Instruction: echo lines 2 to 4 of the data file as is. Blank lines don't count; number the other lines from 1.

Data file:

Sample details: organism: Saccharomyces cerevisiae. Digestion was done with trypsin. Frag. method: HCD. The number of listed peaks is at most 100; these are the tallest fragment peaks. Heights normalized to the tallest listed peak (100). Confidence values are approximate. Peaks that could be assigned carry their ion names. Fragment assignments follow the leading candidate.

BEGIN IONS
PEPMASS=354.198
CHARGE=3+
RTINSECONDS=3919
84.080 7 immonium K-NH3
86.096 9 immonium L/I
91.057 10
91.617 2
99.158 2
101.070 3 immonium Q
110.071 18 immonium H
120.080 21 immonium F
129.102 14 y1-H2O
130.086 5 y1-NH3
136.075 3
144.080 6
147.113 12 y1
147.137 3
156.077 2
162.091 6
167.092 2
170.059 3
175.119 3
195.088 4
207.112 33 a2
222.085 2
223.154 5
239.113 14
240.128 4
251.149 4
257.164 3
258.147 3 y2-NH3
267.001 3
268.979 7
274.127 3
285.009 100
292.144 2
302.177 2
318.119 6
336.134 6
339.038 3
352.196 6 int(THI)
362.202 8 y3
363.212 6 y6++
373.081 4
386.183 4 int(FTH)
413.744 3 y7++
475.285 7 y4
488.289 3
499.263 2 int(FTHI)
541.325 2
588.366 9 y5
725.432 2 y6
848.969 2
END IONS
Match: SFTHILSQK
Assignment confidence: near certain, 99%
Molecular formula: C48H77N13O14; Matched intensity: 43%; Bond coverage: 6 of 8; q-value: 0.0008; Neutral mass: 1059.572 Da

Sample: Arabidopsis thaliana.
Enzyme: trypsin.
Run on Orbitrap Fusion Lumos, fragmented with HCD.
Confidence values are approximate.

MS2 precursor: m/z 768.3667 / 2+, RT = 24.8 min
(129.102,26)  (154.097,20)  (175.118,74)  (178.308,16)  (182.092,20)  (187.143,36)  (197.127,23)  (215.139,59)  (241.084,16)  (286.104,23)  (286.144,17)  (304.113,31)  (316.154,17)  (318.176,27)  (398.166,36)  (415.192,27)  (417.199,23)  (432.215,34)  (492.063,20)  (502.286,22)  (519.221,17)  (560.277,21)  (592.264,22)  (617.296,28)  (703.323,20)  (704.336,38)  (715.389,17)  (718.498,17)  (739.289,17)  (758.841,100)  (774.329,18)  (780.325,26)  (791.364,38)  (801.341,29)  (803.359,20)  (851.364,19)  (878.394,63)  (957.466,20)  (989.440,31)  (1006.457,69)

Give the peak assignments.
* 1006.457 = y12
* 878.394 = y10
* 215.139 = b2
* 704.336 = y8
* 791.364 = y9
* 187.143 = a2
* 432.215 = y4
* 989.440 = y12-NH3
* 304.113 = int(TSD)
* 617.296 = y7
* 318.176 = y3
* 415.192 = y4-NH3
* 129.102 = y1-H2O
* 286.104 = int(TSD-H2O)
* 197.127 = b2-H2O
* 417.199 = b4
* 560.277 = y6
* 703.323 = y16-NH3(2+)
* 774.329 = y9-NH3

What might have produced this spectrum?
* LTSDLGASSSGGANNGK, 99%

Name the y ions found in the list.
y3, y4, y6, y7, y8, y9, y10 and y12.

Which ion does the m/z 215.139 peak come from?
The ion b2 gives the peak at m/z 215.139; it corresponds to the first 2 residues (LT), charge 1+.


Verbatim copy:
BEGIN IONS
PEPMASS=354.198
CHARGE=3+